This is what Daddy and I want. It's what we've wanted for such a long time, and it's kept us awake more nights than we can admit. We're so excited to share this with you. We believe that this is the best way to raise you, and just so you know, if you're thirty and reading this, you're so excited right now. You can't wait. We went to the base to look around, mostly to see how you reacted and what you thought of things, and you loved every bit of it. It was the last bit of confirmation that we so desperately needed, and we hope this next year is so amazing for you. We need you to know now that this is where we believe God is leading our family, not just Daddy. We need you to know that we will be obedient to that, even if it means this next crazy year of us living in two small rooms. We need you to know that we had to try, so that one day when you come to us and say, "this is just something I have to try," you will know beyond the shadow of a doubt that we will have your back. We will not tell you to choose a more realistic or easily attainable dream. We will pray with you and support who God made you to be. We will cheer you on the way our parents are doing for us right now. We've got your back. 

So if you're thirty and reading this, could you do me a favor? Call me and invite me for coffee. Tell me if we did this next year right. Tell me what you loved and hated and learned. Your voice is so important to me. If you're who you want to be, let's celebrate. If you're lost and struggling. tell me who you are and what makes you come alive and how I can support you. 

I hope this next year of your life is so amazing Bella. You are so loved, so special. I'm so glad God gave you to us, and to this world. Everything is brighter because He did.

Love, Mama. 

What On Earth Are You Guys Doing?

5.11.2016 8:08 AM 11 2009 Melanie 4 comments
There have been a few questions lately as to what exactly Peter and I are up to right now. 
"Wait, you're where?"
"What did I miss?"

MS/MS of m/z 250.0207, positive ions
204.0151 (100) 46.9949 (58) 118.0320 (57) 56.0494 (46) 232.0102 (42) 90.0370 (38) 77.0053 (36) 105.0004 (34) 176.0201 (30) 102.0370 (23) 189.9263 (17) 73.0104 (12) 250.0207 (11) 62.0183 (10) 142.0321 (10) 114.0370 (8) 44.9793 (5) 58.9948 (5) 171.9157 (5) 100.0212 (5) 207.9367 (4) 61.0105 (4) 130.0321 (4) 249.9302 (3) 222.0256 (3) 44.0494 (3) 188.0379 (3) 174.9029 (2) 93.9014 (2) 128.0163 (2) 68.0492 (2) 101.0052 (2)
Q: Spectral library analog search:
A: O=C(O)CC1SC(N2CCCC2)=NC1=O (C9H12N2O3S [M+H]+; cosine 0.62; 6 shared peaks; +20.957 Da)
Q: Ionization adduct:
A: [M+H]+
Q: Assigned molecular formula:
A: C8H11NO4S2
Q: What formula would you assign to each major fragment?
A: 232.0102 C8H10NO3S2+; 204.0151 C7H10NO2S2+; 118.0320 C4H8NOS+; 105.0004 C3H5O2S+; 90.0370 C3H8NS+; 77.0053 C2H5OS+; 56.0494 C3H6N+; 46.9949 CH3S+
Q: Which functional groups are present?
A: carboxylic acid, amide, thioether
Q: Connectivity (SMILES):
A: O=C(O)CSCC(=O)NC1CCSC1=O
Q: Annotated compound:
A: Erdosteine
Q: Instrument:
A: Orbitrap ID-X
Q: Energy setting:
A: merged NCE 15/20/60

"What's going on with you guys?"
The short answer is that the short answer has never fit into a Facebook status so I never really put it there. I am sorry if you felt blindsided that suddenly we were leaving. But if you're curious, or interested, or just nosy (like I am), then here's what's up with us. 

Peter and I met doing full time ministry. We were working with YWAM, were living in Hawaii, and spending our lives on something we really believed in. The plan was to get married, take six months to a year off and then head back. But we never went back. We went to Wyoming to spend time with his family for our first year, and then when we had immigration troubles, we knew we had to get that sorted out before we could do anything else, so we did. And suddenly before we knew it, 11 years had passed and two children had arrived. 

The plan was always to go back into full time ministry in some way. Missions, church planting, something else. As the years went by it became less and less clear what exactly we wanted, what we felt like we could or should do with our lives. Our schedules were ridiculous. Shaw is shift work, and Peter's schedule changed every four weeks. For 8 years. Many of those years were spent working split shifts. 9-1, and then 5-9. If he stayed on splits then his schedule wouldn't change, only his days off would, so it was a hit we took for some semblance of continuity in our life. But after Emma arrived, it just wasn't working. I was working nights and homeschooling during the day. Peter was on splits because it was thee only thing that worked for our childcare. We averaged 4 days off together every two months. 

We were unhappy. It's one thing if you're making huge sacrifices because you're doing what you love or at least something that speaks to you in some way, but we weren't doing that. Here's a confession. Peter couldn't possibly care less whether or not your UFC pay-per-view fight comes in clearly. Especially if you're calling him while drunk on a Saturday night when he's missing his kids and wife. Just saying. 

We've been talking for our entire marriage about what it would look like to stop. To do something that mattered to us. We're not ungrateful. We had good jobs in a bad job market and we provided for our family. But we didn't feel like we were getting to be a family. Our dissatisfaction was manifesting in other ways that weren't healthy for us. Nothing was seriously wrong (honestly, we didn't see each other enough to be having serious problems), but the cracks were starting to show. 

Last summer I sent Peter to see his dad to take some time away from everything and think and pray about what he wanted. When he came home, I asked him, "Let's play the stupid lottery game. We win 50 million dollars tomorrow, how do you want to spend your life? What do you want to do first?" 

"I'd want to take a minute to think about it."

I suppose that's the short answer as to what we're up to. We desperately needed a minute. We needed some time to be a family. We need to go camping. We need a second to think about what it would look like now to completely change how we've been living for the last decade, and how to do that with kids. So since last summer we've been planning the logistics of quitting our whole life so we can have some time to think and pray about what we are supposed to be doing with ourselves. Maybe it's YWAM again, maybe it's going back to school, maybe it's coming back in a few months and getting a different job. We are, quite literally, open to anything.